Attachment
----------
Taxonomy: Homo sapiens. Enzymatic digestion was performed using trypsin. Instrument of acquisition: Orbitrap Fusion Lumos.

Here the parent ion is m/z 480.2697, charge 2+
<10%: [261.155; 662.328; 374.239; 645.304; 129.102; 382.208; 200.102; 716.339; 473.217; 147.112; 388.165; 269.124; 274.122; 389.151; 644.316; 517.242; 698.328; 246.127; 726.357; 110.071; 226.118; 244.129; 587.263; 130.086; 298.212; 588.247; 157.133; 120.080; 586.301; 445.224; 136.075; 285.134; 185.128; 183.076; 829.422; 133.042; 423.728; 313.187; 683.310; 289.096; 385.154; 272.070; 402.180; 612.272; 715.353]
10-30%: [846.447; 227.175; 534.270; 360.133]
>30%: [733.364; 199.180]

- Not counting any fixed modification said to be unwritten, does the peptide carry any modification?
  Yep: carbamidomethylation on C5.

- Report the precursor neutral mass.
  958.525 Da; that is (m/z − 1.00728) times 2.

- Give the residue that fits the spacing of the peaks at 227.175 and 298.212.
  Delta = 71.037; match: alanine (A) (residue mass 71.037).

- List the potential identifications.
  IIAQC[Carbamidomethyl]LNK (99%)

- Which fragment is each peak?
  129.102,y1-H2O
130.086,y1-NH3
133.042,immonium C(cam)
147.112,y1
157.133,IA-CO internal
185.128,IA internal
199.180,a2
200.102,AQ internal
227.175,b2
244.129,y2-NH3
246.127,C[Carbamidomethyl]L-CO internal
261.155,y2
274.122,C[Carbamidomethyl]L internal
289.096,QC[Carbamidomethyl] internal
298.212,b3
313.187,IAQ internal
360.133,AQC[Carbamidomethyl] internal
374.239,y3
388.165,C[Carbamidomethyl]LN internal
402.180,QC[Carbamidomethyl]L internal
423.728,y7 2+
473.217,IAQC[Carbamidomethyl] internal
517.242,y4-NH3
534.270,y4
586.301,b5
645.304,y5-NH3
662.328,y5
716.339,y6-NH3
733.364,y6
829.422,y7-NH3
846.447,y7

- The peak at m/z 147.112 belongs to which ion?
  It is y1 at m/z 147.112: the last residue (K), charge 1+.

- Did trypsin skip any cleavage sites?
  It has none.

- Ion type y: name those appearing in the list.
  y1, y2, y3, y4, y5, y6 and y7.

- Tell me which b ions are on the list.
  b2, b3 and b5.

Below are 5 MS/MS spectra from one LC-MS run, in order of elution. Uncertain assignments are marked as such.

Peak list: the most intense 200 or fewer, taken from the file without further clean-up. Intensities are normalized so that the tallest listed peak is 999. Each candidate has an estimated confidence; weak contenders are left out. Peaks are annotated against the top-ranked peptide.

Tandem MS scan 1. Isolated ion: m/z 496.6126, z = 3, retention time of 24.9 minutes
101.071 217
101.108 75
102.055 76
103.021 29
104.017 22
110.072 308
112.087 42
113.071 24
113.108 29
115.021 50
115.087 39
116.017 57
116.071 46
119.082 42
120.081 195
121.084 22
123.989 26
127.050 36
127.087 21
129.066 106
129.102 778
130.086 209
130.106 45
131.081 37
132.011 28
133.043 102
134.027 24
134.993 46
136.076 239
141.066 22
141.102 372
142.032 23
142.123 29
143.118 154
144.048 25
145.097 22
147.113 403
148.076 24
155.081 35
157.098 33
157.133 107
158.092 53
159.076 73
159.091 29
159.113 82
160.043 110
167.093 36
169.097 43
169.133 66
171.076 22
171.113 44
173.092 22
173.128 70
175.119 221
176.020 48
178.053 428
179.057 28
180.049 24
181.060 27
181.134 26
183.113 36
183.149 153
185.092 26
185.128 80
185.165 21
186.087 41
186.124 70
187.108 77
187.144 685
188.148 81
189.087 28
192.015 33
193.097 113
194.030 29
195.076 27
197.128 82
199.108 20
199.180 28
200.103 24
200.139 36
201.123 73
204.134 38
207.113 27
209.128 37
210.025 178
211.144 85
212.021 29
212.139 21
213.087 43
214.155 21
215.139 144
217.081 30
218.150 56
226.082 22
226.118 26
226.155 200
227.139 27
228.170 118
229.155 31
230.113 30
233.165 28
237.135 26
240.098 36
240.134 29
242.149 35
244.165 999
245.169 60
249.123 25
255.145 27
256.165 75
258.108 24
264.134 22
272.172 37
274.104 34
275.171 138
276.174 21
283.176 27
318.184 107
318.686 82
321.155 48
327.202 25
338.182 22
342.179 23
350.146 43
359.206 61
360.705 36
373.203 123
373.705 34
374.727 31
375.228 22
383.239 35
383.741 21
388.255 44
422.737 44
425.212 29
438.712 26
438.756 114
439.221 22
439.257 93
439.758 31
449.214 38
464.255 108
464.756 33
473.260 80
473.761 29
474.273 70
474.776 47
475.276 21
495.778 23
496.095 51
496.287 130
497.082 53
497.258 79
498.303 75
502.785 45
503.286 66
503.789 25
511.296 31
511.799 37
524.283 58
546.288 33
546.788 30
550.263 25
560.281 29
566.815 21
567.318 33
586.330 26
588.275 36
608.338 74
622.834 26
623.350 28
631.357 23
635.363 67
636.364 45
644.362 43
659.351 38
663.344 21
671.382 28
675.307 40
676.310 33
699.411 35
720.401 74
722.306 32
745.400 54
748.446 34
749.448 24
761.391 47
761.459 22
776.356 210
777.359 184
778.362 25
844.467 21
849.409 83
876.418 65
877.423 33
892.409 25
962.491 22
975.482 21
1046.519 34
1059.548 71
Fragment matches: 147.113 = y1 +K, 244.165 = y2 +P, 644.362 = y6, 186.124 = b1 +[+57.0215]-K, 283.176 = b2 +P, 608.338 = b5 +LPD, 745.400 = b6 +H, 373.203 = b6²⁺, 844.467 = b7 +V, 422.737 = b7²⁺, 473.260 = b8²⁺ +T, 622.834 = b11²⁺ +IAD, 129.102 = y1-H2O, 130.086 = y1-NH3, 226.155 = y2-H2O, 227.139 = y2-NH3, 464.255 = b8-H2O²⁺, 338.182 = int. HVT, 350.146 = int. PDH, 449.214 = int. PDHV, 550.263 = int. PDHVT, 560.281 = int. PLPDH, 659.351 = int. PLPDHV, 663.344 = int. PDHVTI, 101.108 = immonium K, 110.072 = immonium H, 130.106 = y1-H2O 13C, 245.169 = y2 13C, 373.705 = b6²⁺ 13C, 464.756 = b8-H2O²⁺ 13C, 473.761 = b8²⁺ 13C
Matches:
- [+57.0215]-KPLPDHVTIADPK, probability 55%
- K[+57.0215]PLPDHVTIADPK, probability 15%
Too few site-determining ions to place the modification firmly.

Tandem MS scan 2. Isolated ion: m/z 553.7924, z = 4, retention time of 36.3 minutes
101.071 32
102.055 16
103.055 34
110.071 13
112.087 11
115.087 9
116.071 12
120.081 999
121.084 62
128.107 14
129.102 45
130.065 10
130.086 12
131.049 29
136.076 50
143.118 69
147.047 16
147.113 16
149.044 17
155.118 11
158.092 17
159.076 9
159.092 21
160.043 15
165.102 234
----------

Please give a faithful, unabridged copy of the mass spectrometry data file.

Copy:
Taxonomy: Homo sapiens. Enzymatic digestion was performed using trypsin. Instrument of acquisition: Orbitrap Fusion Lumos.

Here the parent ion is m/z 480.2697, charge 2+
<10%: [261.155; 662.328; 374.239; 645.304; 129.102; 382.208; 200.102; 716.339; 473.217; 147.112; 388.165; 269.124; 274.122; 389.151; 644.316; 517.242; 698.328; 246.127; 726.357; 110.071; 226.118; 244.129; 587.263; 130.086; 298.212; 588.247; 157.133; 120.080; 586.301; 445.224; 136.075; 285.134; 185.128; 183.076; 829.422; 133.042; 423.728; 313.187; 683.310; 289.096; 385.154; 272.070; 402.180; 612.272; 715.353]
10-30%: [846.447; 227.175; 534.270; 360.133]
>30%: [733.364; 199.180]

- Not counting any fixed modification said to be unwritten, does the peptide carry any modification?
  Yep: carbamidomethylation on C5.

- Report the precursor neutral mass.
  958.525 Da; that is (m/z − 1.00728) times 2.

- Give the residue that fits the spacing of the peaks at 227.175 and 298.212.
  Delta = 71.037; match: alanine (A) (residue mass 71.037).

- List the potential identifications.
  IIAQC[Carbamidomethyl]LNK (99%)

- Which fragment is each peak?
  129.102,y1-H2O
130.086,y1-NH3
133.042,immonium C(cam)
147.112,y1
157.133,IA-CO internal
185.128,IA internal
199.180,a2
200.102,AQ internal
227.175,b2
244.129,y2-NH3
246.127,C[Carbamidomethyl]L-CO internal
261.155,y2
274.122,C[Carbamidomethyl]L internal
289.096,QC[Carbamidomethyl] internal
298.212,b3
313.187,IAQ internal
360.133,AQC[Carbamidomethyl] internal
374.239,y3
388.165,C[Carbamidomethyl]LN internal
402.180,QC[Carbamidomethyl]L internal
423.728,y7 2+
473.217,IAQC[Carbamidomethyl] internal
517.242,y4-NH3
534.270,y4
586.301,b5
645.304,y5-NH3
662.328,y5
716.339,y6-NH3
733.364,y6
829.422,y7-NH3
846.447,y7

- The peak at m/z 147.112 belongs to which ion?
  It is y1 at m/z 147.112: the last residue (K), charge 1+.

- Did trypsin skip any cleavage sites?
  It has none.

- Ion type y: name those appearing in the list.
  y1, y2, y3, y4, y5, y6 and y7.

- Tell me which b ions are on the list.
  b2, b3 and b5.

Below are 5 MS/MS spectra from one LC-MS run, in order of elution. Uncertain assignments are marked as such.

Peak list: the most intense 200 or fewer, taken from the file without further clean-up. Intensities are normalized so that the tallest listed peak is 999. Each candidate has an estimated confidence; weak contenders are left out. Peaks are annotated against the top-ranked peptide.

Tandem MS scan 1. Isolated ion: m/z 496.6126, z = 3, retention time of 24.9 minutes
101.071 217
101.108 75
102.055 76
103.021 29
104.017 22
110.072 308
112.087 42
113.071 24
113.108 29
115.021 50
115.087 39
116.017 57
116.071 46
119.082 42
120.081 195
121.084 22
123.989 26
127.050 36
127.087 21
129.066 106
129.102 778
130.086 209
130.106 45
131.081 37
132.011 28
133.043 102
134.027 24
134.993 46
136.076 239
141.066 22
141.102 372
142.032 23
142.123 29
143.118 154
144.048 25
145.097 22
147.113 403
148.076 24
155.081 35
157.098 33
157.133 107
158.092 53
159.076 73
159.091 29
159.113 82
160.043 110
167.093 36
169.097 43
169.133 66
171.076 22
171.113 44
173.092 22
173.128 70
175.119 221
176.020 48
178.053 428
179.057 28
180.049 24
181.060 27
181.134 26
183.113 36
183.149 153
185.092 26
185.128 80
185.165 21
186.087 41
186.124 70
187.108 77
187.144 685
188.148 81
189.087 28
192.015 33
193.097 113
194.030 29
195.076 27
197.128 82
199.108 20
199.180 28
200.103 24
200.139 36
201.123 73
204.134 38
207.113 27
209.128 37
210.025 178
211.144 85
212.021 29
212.139 21
213.087 43
214.155 21
215.139 144
217.081 30
218.150 56
226.082 22
226.118 26
226.155 200
227.139 27
228.170 118
229.155 31
230.113 30
233.165 28
237.135 26
240.098 36
240.134 29
242.149 35
244.165 999
245.169 60
249.123 25
255.145 27
256.165 75
258.108 24
264.134 22
272.172 37
274.104 34
275.171 138
276.174 21
283.176 27
318.184 107
318.686 82
321.155 48
327.202 25
338.182 22
342.179 23
350.146 43
359.206 61
360.705 36
373.203 123
373.705 34
374.727 31
375.228 22
383.239 35
383.741 21
388.255 44
422.737 44
425.212 29
438.712 26
438.756 114
439.221 22
439.257 93
439.758 31
449.214 38
464.255 108
464.756 33
473.260 80
473.761 29
474.273 70
474.776 47
475.276 21
495.778 23
496.095 51
496.287 130
497.082 53
497.258 79
498.303 75
502.785 45
503.286 66
503.789 25
511.296 31
511.799 37
524.283 58
546.288 33
546.788 30
550.263 25
560.281 29
566.815 21
567.318 33
586.330 26
588.275 36
608.338 74
622.834 26
623.350 28
631.357 23
635.363 67
636.364 45
644.362 43
659.351 38
663.344 21
671.382 28
675.307 40
676.310 33
699.411 35
720.401 74
722.306 32
745.400 54
748.446 34
749.448 24
761.391 47
761.459 22
776.356 210
777.359 184
778.362 25
844.467 21
849.409 83
876.418 65
877.423 33
892.409 25
962.491 22
975.482 21
1046.519 34
1059.548 71
Fragment matches: 147.113 = y1 +K, 244.165 = y2 +P, 644.362 = y6, 186.124 = b1 +[+57.0215]-K, 283.176 = b2 +P, 608.338 = b5 +LPD, 745.400 = b6 +H, 373.203 = b6²⁺, 844.467 = b7 +V, 422.737 = b7²⁺, 473.260 = b8²⁺ +T, 622.834 = b11²⁺ +IAD, 129.102 = y1-H2O, 130.086 = y1-NH3, 226.155 = y2-H2O, 227.139 = y2-NH3, 464.255 = b8-H2O²⁺, 338.182 = int. HVT, 350.146 = int. PDH, 449.214 = int. PDHV, 550.263 = int. PDHVT, 560.281 = int. PLPDH, 659.351 = int. PLPDHV, 663.344 = int. PDHVTI, 101.108 = immonium K, 110.072 = immonium H, 130.106 = y1-H2O 13C, 245.169 = y2 13C, 373.705 = b6²⁺ 13C, 464.756 = b8-H2O²⁺ 13C, 473.761 = b8²⁺ 13C
Matches:
- [+57.0215]-KPLPDHVTIADPK, probability 55%
- K[+57.0215]PLPDHVTIADPK, probability 15%
Too few site-determining ions to place the modification firmly.

Tandem MS scan 2. Isolated ion: m/z 553.7924, z = 4, retention time of 36.3 minutes
101.071 32
102.055 16
103.055 34
110.071 13
112.087 11
115.087 9
116.071 12
120.081 999
121.084 62
128.107 14
129.102 45
130.065 10
130.086 12
131.049 29
136.076 50
143.118 69
147.047 16
147.113 16
149.044 17
155.118 11
158.092 17
159.076 9
159.092 21
160.043 15
165.102 234